Published 22 October 2021, The Daily Tribune

I have observed that our conversations regarding the coping mechanisms we resort to in this era of stay-at-home orders are bound to feature two popular names: TikTok and Netflix. These two brands have grown to be synonymous with family entertainment.

The fun of TikTok lies in the boundless creativity that it awakens in its users, who then become multimedia producers and directors in their own right. With the users’ cleverly splicing and piecing together different materials, we have found ourselves with an abundance of dance videos, comedies, and informative micro-vlogs to regale ourselves with. Netflix, on the other hand, has allowed its patrons the comfort of accessing countless films and television shows at the click of a button. Of late, it has indisputably converted many a household into a group of Korean drama aficionados.

These two are testaments to the ubiquity of audio-visual productions in our daily lives. One may be curious to know, who owns these audio-visual productions from which we derive great pleasure? Can TikTok or Netflix claim ownership over the videos exhibited through their facilities? How are these works protected within our jurisdiction?

Audio-visual productions, it must be said first, fall under our law’s enumeration of an artistic work, or original intellectual creations in the literary and artistic domain protected from the moment of their creation (Section 172, Intellectual Property Code).

Under our Civil Code, one of the ways by which ownership is acquired is through intellectual creation (Article 712, New Civil Code). Therefore, the author, or the natural person who created an artistic work acquires ownership over the same (Section 171.1, Intellectual Property Code; Article 721, New Civil Code). Moreover, the law provides that a copyright attaches to an artistic work. A copyright is simply the exclusive right to carry out, authorize or prevent the reproduction, dramatization, translation, transformation, distribution, public display, public performance, and other communication to the public of the work (Section 177, Intellectual Property Code).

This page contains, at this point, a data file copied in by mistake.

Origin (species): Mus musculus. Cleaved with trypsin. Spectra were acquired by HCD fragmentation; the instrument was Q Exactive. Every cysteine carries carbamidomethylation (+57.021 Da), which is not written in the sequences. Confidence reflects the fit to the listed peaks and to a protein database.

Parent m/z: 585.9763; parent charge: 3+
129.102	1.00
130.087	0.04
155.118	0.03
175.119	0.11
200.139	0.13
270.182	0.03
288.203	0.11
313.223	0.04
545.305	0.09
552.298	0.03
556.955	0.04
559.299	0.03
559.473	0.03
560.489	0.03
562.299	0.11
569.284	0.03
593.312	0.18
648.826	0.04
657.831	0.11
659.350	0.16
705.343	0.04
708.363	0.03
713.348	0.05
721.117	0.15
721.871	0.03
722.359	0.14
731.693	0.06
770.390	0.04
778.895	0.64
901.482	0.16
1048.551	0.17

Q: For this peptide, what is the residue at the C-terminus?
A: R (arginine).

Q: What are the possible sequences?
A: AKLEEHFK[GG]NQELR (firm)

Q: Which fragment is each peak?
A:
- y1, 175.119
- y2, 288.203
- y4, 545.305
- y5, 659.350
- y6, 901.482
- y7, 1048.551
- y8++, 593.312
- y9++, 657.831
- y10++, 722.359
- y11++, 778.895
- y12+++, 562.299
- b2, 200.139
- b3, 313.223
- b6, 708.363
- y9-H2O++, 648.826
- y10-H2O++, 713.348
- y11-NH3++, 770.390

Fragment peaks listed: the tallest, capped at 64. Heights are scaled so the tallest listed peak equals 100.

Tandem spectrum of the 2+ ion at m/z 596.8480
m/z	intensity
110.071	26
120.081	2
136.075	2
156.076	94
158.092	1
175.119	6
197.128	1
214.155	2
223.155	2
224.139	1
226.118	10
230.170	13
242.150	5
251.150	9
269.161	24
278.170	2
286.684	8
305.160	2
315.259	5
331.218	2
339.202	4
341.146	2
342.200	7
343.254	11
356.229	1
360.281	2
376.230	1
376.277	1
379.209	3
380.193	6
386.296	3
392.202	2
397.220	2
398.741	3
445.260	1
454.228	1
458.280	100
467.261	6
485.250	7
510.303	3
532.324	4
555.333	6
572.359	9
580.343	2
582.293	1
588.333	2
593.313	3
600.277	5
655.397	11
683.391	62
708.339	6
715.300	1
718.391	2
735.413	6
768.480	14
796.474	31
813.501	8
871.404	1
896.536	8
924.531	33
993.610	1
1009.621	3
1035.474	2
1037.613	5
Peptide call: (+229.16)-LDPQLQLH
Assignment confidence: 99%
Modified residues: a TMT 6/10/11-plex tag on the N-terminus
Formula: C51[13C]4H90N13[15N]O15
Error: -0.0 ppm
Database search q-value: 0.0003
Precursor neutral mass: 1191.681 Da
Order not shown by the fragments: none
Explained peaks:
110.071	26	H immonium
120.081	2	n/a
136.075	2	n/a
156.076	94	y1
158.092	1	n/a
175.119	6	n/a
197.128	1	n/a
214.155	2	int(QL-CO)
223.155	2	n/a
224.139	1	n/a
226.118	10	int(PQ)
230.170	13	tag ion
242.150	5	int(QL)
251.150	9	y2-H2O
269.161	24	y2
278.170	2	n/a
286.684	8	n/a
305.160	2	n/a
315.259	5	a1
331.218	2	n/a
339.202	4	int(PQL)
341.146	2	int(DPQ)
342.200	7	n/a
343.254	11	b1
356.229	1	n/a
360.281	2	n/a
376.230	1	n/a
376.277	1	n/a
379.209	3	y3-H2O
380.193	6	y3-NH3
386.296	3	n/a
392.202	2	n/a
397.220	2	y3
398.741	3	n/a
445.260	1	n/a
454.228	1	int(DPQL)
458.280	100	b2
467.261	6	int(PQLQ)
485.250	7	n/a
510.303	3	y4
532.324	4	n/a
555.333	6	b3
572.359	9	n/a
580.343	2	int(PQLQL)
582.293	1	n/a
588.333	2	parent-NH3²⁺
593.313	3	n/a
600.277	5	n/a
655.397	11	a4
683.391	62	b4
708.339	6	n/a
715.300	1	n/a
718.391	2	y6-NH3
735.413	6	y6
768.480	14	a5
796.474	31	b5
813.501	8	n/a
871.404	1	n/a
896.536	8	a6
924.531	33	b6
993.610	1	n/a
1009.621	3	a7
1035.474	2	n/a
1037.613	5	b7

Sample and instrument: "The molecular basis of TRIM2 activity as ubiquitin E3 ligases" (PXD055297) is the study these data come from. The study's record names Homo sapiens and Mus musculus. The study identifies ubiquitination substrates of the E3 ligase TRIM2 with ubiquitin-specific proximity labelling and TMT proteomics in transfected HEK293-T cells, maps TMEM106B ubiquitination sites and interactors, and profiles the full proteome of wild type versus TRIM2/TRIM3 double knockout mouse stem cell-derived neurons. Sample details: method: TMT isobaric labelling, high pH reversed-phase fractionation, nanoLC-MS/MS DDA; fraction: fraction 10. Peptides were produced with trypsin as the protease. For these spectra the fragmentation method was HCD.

Ownership is easier to determine when the work is less layered such as when it is a book, a musical composition, a painting, or a scientific discovery. In all these cases, the law provides that ownership accrues to the author, the composer, the painter, and the scientist, respectively (Article 721, New Civil Code). Things are not as one-dimensional when the work contemplated is an audio-visual production such as those we find on TikTok and Netflix. Nonetheless, from the above enumeration, it may be understood that ownership over an audio-visual production accrues to the author of the various components making up the work.

The Intellectual Property Code is more explicit in providing to whom a copyright over audio-visual productions rightfully belongs. Generally, the copyright shall belong equally to the producer, the author of the scenario, the composer of the music, the film director, and the author of the work so adapted, if any. The producer, however, shall exercise the copyright to an extent required for the exhibition of the work. Said right is not to extend to the right to collect performing license fees for the performance of musical compositions, with or without words, which are incorporated into the work, and shall at all times be subject to a stipulation among the creators aforementioned.

This is to say that users who create TikTok videos are themselves entitled to claim ownership and copyright over their composition insofar as it was originally created by them, while the producer, scenario author, musical composer, and film director typically enjoy the same over films and television shows exhibited on Netflix.

These rights may be enjoyed for a term of 50 years from the date of publication and, if unpublished, from the date of making (Section 213.6, Intellectual Property Code).

It bears noting that audio-visual productions are protected by the sole fact of their creation, irrespective of their mode or form of expression, as well as of their content, quality, and purpose (Section 172.2, Intellectual Property Code).

Clearly, what has brought so much levity to our lives is well within the sphere of protection of our laws. As may be gleaned from the foregoing, an impassioned millennial armed only with a smartphone and his TikTok application may be accorded just as much protection as a producer with full and awe-inspiring filmmaking implements capable of churning out the next blockbuster.

These rules are but consistent with our state’s avowed policy of institutionalizing an effective intellectual property system to bolster the development of domestic and creative activity, with the end goal of promoting national development and progress and the common good (Section 2, Intellectual Property Code).

With this small briefer on the rights they have over their audio-visual works, I wish every creative a fruitful process for more entertaining content to enjoy and tide over the restrictions of this pandemic with.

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